blueCode = 1;




  Serial.print(” “);


  Serial.print(” “);


  redVal = (redVal/10)*255;

    if (redVal < 26) {

      redVal = 0;


  greenVal = (greenVal/10)*255;

    if (greenVal < 26) {

      greenVal = 0;


  blueVal = (blueVal/10)*255;

    if (blueVal < 26) {

      blueVal = 0;


  Serial.print(“setting colors to “);


  Serial.print(” “);


  Serial.print(” “);



  serInString[0] = 0;

  if (redCode > 0)

    analogWrite(redPin, redVal);

  if (greenCode > 0)

    analogWrite(greenPin, greenVal);

  if (blueCode > 0)

    analogWrite(bluePin, blueVal);


  delay(100);  // wait a bit, for serial data


//read a string from the serial and store it in an array

//you must supply the array variable

void readSerialString (char *strArray) {

  int i = 0;

  if(!Serial.available()) {



  while (Serial.available()) {

    strArray[i] =;





Lab 1: Blink Blink Blink


  • 1 Arduino
  • 1 Breadboard
  • 1 LED
  • 1 Resistor (220 ohm)
  • 2 Jumper wires
  • 1 USB cable
  • 1 Macbook pro


I changed the code of the Blink example so that the red LED lights up for 3 seconds and turn off for 2 seconds on a loop. I connected the Arduino to my laptop and uploaded the code to it. I attached the breadboard with the jumper wires along with the resistor and LED. I then checked that it worked and took a picture (below).


void setup() {
 // initialize digital pin 13 as an output.
 pinMode(13, OUTPUT);

// the loop function runs over and over again forever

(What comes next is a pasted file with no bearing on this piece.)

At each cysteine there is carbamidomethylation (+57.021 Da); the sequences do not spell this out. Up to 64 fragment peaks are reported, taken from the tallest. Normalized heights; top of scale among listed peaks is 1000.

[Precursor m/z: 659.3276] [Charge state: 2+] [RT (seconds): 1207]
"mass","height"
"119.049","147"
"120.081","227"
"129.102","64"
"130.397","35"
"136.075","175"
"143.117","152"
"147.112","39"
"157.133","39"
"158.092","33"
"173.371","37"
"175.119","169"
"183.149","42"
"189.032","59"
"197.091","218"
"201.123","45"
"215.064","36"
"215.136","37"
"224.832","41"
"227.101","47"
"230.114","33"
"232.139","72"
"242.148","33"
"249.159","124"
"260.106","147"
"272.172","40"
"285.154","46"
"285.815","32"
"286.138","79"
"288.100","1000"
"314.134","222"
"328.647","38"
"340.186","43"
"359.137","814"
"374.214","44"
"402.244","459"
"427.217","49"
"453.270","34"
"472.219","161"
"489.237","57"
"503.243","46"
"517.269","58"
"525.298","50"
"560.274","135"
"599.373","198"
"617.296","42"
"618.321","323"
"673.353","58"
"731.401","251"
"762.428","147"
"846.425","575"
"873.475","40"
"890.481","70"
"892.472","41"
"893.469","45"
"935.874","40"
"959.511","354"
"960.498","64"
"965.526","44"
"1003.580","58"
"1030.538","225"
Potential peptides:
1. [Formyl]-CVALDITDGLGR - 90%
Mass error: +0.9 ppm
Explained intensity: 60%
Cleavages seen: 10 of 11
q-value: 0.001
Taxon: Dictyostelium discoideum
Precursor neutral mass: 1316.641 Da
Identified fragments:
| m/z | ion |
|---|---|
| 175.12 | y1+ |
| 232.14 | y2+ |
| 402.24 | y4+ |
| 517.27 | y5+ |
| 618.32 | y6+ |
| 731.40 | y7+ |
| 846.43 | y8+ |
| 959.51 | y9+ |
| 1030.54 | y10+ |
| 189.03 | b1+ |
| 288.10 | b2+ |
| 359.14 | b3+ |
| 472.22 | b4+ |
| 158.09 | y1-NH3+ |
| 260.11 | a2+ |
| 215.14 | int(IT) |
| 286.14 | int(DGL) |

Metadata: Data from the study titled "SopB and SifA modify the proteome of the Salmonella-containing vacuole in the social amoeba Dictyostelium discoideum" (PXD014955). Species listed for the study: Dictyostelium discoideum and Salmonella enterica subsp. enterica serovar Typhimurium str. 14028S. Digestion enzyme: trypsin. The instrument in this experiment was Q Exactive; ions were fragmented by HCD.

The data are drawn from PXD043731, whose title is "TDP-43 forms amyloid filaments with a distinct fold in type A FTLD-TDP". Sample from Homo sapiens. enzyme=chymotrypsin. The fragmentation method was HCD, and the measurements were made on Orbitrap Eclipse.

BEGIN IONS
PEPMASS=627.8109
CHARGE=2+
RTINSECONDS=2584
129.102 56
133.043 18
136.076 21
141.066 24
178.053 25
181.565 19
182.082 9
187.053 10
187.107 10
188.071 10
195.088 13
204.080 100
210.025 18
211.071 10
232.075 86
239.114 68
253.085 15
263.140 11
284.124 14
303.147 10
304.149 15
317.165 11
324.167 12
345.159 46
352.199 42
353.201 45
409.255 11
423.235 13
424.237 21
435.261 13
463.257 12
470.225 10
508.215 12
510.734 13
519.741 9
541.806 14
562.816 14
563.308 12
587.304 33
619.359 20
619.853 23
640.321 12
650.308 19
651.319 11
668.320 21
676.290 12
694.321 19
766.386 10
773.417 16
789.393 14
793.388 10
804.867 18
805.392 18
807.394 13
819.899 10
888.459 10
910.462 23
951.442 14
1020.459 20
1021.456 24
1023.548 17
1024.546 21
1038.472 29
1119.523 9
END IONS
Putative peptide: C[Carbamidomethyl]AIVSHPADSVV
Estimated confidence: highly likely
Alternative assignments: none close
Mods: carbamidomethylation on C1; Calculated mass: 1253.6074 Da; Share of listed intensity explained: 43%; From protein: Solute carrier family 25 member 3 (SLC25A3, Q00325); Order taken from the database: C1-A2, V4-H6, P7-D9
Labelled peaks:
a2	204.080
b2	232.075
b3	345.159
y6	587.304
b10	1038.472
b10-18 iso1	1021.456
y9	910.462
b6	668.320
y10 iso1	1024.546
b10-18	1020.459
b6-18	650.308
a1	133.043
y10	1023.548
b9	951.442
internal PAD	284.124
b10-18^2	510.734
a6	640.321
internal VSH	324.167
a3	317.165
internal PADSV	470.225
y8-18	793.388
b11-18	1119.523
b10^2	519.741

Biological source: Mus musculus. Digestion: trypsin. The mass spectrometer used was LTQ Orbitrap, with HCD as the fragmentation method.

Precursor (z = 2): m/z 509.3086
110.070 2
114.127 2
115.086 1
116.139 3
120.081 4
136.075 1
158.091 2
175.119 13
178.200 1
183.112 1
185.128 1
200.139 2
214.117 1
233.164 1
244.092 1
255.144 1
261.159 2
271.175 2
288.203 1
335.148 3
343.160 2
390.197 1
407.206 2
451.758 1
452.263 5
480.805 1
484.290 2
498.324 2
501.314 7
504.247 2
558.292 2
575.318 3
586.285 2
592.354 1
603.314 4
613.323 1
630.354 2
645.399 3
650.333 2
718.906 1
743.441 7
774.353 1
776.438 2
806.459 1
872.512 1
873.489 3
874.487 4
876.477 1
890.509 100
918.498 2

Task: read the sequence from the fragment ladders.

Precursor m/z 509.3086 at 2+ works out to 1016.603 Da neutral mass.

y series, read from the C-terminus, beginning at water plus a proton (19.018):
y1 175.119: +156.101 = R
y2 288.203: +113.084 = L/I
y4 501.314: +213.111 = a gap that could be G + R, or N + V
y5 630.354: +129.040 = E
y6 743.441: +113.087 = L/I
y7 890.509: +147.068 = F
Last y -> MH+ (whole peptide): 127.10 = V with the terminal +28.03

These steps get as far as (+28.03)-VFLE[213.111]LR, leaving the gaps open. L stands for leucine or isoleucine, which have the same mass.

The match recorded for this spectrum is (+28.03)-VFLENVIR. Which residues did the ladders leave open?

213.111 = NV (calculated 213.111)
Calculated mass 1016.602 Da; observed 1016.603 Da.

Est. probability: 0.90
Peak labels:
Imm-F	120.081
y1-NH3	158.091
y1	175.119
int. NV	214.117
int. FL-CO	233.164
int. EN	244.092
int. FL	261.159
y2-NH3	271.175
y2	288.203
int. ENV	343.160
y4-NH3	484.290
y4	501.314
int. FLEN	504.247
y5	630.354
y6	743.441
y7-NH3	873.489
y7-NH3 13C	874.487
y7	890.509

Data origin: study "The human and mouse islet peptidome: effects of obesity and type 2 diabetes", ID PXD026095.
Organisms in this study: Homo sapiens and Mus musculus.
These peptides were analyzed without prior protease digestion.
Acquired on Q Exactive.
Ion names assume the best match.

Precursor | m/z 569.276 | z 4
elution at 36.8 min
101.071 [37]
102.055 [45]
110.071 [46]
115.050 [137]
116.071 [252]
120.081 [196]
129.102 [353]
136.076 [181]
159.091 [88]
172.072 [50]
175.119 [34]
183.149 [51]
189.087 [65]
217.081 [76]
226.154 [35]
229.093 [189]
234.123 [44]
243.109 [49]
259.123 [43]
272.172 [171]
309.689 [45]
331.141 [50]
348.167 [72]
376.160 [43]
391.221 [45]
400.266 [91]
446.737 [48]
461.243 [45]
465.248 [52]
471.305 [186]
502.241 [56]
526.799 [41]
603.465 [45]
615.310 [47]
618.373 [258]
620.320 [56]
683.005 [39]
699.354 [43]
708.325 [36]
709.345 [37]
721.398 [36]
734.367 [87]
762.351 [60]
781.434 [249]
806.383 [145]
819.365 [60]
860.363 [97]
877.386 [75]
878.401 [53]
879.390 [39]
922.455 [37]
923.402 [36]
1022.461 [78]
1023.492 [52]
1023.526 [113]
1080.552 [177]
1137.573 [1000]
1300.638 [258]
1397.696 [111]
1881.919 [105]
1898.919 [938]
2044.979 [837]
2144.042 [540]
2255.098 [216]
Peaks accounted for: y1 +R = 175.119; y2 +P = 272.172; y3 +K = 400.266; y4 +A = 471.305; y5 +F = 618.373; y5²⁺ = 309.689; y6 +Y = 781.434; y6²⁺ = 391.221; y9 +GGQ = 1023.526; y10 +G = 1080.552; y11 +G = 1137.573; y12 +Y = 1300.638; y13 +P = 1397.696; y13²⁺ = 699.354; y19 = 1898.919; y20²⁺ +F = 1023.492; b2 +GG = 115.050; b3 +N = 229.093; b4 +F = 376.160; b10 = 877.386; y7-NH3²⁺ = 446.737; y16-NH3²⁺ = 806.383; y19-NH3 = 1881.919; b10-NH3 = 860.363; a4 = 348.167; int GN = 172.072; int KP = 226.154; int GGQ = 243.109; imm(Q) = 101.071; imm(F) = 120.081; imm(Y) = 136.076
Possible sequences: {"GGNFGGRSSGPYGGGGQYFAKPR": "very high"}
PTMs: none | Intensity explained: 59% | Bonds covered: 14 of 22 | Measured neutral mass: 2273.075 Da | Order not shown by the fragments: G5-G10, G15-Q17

void loop() {
 digitalWrite(13, HIGH); // turn the LED on (HIGH is the voltage level)
 delay(3000); // wait for 3 seconds
 digitalWrite(13, LOW); // turn the LED off by making the voltage LOW
 delay(2000); // wait for 2 seconds



Fat Tuesdays

I came across a new form of drinking vessel during my recent trip to Las Vegas. The Fat Tuesday comes in a long cylindrical tube with expanded ends. The vessel holds a cold slushy-like drink which is sipped through an elongated straw (picture below for reference). While this was my first experience with such an interface for drinking, I was able to understand its usage easily enough because the physical embodiment fit roughly into my mental model as an instance of the abstract class of glasses (Dourish, p21). I further appreciated the tangibility of the cold drink on a warm Vegas night as well as the reduced circumference of the vessel that allowed for a firm grip even in an inebriated state. Through phenomenology, the creators of the Fat Tuesday understood that customers would enjoy the experience of an altered drinking vessel and that was a key part of their value proposition.